By Julia Borcherts, @JuliaBorcherts
August 6, 2013
When Write Club founder Ian Belknap was offered the opportunity to curate and host the free Live Lit on the Lake series as part of Chicago Park District's Theater on the Lake program, he immediately set three criteria: to balance the approach with both narrative-focused arts and essay, to represent the diversity of gender and cultural perspectives in Chicago's live lit scene and above all, to showcase the highest caliber writer-performers he's observed on stages across the city.
"People that are amazing writers but sucky performers are not live lit artists," Belknap said. "And vice versa—people who are really compelling, charismatic performers but can't write are not live lit performers. It's kind of like that two-chambered epoxy—one chemical without the other does not stick. You need both of these aspects in order to be truly riveting."
To that end, Belknap invited writer-performers who excel at both to appear in the series, which takes place on Thursdays and Fridays after the conclusion of each week's Theater on the Lake play. For the finale show, Belknap brings in three of Chicago's top storytellers—Shannon Cason, Dana Norris and Samantha Irby. We called all three to find out more and get a sneak peek into the story each plans to tell.
Live Lit on the Lake
Go: 9:15 p.m. Thursday-Friday at Theater on the Lake, 2401 N. Lake Shore Drive
Info: Free. 312-742-7994; chicagoparkdistrict.com/events/theater-on-the-lake---programming/
Claims to fame: Barnes & Noble Discover Great New Writers Award-winner for forthcoming essay collection, "Meaty;" founder of Guts & Glory reading series; blogger at Bitches Gotta Eat
Got her start: "My friend Alan was co-hosting the 'Sunday Night Sex Show' and he was like, 'You're not shy. Why don't you write a story about sex and come read it to us.' And I was like, 'Well, I gotta think of the grossest, weirdest sexual experience I've ever had.' So I wrote about it [laughs]. And then I was like, 'Oh, OK, I think I could read this in front of people.'"
She's a nerd because: "I have probably too deep of a knowledge of WWE [laughs] It's awesome to me but sometimes when I tell people, it's like, 'That's why you don't go on any dates—'cause you talk about, like, wrestling [laughs].'"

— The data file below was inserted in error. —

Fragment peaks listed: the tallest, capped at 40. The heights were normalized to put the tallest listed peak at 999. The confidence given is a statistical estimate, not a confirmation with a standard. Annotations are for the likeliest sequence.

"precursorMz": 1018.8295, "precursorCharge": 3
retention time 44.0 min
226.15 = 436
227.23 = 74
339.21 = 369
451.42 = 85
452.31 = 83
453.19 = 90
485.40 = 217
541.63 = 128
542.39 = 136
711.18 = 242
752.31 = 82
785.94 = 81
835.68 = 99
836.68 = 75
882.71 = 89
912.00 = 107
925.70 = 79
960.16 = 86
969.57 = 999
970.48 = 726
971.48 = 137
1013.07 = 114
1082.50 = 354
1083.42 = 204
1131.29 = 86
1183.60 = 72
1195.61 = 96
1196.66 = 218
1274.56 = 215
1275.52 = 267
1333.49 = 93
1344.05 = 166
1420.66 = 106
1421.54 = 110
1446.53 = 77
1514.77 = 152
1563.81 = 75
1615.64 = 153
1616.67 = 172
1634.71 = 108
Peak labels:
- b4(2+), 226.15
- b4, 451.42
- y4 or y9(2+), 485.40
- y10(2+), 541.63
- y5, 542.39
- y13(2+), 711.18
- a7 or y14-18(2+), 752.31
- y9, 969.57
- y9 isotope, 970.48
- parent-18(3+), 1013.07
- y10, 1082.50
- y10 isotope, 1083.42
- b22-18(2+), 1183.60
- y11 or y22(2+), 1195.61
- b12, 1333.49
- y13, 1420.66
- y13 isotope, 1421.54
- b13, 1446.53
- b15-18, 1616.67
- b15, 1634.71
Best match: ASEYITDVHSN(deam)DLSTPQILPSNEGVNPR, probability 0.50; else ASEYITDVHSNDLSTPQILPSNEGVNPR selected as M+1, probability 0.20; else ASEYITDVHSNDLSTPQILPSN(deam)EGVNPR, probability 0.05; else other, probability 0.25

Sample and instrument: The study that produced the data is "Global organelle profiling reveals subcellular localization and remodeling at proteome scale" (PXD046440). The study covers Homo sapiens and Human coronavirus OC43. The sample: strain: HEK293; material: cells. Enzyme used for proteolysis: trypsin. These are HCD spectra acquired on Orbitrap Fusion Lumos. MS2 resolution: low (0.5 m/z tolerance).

She's a badass because: "I can't [bleep]ing fight, but I negotiated with a crackhead once to keep him from stealing my Dave Matthews Band CD, which is both the most and least gangster thing that has ever happened. I was like, 'Are you really gonna listen to the Dave Matthews Band? What, 'Satellite' is your jam? Give me that!'"
Her story: "I'm going to read some new things from my book that's coming out in September."
Why Belknap booked her: "Samantha Irby is probably the sharpest observer and writer and crafter of diamond-edged jokes of anyone I've ever encountered. But the thing that renders it literary rather than just comedic is the fact that she's also unsparing in her honesty. In my view, she's what I want all live lit to be—unfailingly entertaining and unsparingly candid."
Claim to fame: The Moth GrandSlam champion; featured on NPR's "Snap Judgment"
Got his start: "I was writing fictional short stories—which I still love to do—and I went to Story Club. I saw [Dana Norris] just tell a story without notes about a jazz club in New Orleans. And then, I went to The Moth and I saw they were doing the same thing Dana was doing. I put my name in the hat the following week and I won."
He's a nerd because: "I'm a nerd and I've always been that. I was captain of the [high school] basketball team but also was a National Honor Society guy. Comic book collector when I was a kid; read a lot; avid library-goer. I ride my bicycle places—[laughs]—and the fact I said, 'bicycle.'"